4. Insurance Agency.—Insurance, both fire and life, is a mine of wealth, and has opened wondrously during the last few years. The present magnitude of the business is shown by the statement that there are $2,500,000,000 invested in life insurance in the United States, while the fire insurance agents last year wrote more than $16,000,000,000. There are seven men who have an aggregate of $7,000,000 on their lives. But the, business is yet in its infancy. The field of life insurance is not nearly covered, and if it were, ten million persons will come to maturity during the next ten years, all of whom may be considered as candidates for insurance, and all the policies will have to be renewed in a short time. Insurance agents receive as commission from ten to twenty-five per cent. Some companies secure to their agents a regular percentage on the premium so long as the policies continue in force. If, therefore, an agent gets fifteen per cent. commission, and the company receives $10,000 per year as premiums from the policies he has written, his share will be $1,500; and thus he enjoys an annuity without any further work for a long period of time. The larger old-time companies, also, have general agents whose positions are still more lucrative. Many of them are in circumstances of affluence, and have very little to do. In fact, it is in the insurance business as in many other occupations, that as one rises the salaries are larger, and the actual work, aside from the responsibility, is smaller.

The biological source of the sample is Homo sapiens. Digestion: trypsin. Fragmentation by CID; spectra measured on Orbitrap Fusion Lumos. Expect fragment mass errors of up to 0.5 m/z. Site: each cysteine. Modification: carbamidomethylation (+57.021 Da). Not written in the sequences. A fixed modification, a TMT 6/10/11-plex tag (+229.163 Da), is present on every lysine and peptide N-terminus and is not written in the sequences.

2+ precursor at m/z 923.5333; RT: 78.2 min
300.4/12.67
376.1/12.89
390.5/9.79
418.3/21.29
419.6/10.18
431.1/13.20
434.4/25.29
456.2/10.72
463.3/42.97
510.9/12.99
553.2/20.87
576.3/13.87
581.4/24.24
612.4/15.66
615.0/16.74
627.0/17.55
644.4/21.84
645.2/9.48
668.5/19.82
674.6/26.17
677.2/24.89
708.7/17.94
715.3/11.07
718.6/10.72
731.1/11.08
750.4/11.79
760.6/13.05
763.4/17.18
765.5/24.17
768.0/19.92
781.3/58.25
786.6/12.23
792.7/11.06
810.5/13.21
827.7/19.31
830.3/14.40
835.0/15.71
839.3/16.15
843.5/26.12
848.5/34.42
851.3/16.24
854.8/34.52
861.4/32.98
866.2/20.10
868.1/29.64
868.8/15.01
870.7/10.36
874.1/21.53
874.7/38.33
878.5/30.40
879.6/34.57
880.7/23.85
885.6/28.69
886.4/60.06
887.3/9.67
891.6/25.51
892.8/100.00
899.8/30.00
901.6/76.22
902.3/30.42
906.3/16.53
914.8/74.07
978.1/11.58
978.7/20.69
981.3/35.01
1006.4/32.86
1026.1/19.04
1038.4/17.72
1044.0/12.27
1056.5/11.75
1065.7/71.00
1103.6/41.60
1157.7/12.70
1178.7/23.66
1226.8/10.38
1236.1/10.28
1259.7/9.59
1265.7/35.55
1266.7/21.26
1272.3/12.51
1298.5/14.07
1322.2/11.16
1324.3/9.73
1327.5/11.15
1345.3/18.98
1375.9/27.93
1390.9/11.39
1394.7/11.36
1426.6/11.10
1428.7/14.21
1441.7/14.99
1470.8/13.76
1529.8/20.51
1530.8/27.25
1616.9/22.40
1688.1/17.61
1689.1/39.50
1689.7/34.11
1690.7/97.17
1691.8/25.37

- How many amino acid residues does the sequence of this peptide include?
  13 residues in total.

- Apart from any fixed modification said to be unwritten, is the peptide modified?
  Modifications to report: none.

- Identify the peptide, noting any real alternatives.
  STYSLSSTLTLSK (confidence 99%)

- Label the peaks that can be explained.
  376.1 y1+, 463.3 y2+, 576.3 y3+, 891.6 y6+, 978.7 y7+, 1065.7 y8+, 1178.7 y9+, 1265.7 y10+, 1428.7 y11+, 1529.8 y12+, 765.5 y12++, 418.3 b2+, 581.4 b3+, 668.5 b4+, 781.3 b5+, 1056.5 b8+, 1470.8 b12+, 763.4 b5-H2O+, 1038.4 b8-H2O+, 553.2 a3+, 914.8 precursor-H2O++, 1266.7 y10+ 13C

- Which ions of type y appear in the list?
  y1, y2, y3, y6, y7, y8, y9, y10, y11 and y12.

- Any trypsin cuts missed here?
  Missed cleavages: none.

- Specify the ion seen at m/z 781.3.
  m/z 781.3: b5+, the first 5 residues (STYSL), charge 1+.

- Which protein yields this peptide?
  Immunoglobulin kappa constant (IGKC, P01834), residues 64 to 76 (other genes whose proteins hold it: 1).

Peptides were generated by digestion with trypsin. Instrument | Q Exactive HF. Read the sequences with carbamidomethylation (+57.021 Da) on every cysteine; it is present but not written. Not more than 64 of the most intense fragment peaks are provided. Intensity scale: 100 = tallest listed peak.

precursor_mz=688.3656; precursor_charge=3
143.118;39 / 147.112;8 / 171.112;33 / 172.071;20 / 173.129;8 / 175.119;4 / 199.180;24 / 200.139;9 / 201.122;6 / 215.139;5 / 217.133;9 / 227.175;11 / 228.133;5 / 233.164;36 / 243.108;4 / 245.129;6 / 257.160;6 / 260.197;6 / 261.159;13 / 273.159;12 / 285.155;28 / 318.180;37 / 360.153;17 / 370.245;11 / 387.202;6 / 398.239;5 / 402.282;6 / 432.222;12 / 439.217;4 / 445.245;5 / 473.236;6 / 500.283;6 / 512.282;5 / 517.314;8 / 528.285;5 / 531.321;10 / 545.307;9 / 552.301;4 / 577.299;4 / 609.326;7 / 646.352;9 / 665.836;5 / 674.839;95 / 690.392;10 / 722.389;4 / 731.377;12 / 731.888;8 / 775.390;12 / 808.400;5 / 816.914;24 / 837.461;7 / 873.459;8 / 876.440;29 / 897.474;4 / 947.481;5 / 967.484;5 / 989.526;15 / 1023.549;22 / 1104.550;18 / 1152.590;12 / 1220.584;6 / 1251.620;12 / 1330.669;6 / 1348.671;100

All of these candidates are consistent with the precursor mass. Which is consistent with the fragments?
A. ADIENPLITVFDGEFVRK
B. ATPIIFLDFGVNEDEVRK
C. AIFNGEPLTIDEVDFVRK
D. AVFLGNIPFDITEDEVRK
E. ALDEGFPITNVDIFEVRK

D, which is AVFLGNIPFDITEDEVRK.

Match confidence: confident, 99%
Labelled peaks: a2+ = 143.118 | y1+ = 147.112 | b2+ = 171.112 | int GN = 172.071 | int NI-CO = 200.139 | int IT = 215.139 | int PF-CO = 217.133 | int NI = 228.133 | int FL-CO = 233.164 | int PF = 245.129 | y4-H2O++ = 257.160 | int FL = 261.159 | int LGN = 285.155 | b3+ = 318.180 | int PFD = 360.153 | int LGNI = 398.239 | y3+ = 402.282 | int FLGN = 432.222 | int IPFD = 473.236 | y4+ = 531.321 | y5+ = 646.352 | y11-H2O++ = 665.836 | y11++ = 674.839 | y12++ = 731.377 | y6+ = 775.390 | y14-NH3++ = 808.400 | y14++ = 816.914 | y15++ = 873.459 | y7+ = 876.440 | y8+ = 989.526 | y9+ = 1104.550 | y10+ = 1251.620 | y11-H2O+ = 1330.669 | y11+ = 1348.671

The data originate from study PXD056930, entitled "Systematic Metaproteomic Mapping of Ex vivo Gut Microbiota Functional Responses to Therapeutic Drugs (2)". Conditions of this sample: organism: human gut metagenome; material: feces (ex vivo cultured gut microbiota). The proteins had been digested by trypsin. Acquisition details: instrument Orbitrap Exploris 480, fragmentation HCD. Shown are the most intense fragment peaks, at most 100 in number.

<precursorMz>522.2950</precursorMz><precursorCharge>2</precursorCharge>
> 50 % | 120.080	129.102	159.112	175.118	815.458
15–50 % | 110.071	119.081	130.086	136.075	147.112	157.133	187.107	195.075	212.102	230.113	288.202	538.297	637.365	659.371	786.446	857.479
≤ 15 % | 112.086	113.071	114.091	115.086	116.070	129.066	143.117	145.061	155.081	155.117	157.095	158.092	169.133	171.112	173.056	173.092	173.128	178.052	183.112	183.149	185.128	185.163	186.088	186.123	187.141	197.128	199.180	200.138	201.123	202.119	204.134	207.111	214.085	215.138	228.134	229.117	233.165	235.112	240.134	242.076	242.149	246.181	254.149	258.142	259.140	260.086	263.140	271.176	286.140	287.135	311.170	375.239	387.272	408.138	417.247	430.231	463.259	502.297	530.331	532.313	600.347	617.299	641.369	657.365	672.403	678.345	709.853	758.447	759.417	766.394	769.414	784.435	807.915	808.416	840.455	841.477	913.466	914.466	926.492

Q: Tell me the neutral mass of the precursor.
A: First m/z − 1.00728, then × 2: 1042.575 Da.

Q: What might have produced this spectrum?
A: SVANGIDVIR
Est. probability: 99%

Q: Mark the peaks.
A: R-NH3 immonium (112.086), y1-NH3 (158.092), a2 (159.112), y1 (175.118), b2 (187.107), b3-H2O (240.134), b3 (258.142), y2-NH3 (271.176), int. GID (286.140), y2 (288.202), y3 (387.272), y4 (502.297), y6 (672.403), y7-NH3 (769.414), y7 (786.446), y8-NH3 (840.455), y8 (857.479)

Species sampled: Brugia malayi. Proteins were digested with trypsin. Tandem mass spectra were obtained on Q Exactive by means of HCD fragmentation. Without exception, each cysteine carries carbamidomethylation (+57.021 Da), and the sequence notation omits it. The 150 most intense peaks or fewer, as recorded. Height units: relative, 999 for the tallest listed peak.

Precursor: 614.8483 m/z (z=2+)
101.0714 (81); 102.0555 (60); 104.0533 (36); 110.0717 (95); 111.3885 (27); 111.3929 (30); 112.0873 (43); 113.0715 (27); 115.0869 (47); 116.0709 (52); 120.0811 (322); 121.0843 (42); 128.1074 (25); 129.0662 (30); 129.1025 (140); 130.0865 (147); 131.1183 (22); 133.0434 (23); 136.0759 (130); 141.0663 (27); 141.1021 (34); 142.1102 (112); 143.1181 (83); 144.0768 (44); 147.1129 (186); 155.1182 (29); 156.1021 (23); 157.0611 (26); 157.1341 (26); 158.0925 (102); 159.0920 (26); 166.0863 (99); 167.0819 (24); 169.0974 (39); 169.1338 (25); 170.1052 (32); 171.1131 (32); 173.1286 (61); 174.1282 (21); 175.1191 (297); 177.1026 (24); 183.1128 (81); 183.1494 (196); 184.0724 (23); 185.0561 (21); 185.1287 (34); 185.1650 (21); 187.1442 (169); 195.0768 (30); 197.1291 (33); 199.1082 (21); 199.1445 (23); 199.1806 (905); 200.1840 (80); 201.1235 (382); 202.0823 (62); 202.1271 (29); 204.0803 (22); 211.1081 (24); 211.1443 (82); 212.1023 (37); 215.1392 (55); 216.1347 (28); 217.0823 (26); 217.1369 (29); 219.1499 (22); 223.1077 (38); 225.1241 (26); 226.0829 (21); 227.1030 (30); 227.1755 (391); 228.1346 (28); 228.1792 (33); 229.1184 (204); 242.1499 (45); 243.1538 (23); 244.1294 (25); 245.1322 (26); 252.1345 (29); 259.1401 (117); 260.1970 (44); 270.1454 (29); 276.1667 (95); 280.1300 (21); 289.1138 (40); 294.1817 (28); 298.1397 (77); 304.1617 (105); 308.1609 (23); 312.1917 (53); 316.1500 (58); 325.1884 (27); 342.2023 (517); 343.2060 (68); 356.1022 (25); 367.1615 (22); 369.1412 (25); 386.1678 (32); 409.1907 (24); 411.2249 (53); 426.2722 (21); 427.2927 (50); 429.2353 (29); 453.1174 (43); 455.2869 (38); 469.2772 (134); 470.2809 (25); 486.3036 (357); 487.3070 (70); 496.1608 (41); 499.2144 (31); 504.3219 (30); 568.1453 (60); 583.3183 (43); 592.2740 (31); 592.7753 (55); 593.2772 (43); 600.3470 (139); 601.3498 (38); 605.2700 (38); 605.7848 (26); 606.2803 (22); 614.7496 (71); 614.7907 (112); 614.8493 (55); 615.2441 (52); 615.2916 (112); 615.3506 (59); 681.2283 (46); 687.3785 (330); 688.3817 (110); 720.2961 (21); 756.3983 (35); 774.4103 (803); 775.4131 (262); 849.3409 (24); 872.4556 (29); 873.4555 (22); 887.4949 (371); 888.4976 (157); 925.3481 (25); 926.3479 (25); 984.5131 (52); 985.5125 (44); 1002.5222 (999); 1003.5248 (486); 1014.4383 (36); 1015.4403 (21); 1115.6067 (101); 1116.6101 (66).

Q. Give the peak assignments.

5. Traveling Salesman.—In some houses a traveling salesman is allowed a standing commission on all goods bought by firms whose custom was secured through his influence. As the commission continues as long as the customer continues the trade at that house, some agents, after a few years of active work are enabled to retire on incomes of $2,000, $3,000, and in some cases of $5,000 a year. The business done by drummers is immense. Three hundred million tons of goods are shipped by them yearly, and the business amounts to nearly $2,000,000 a day.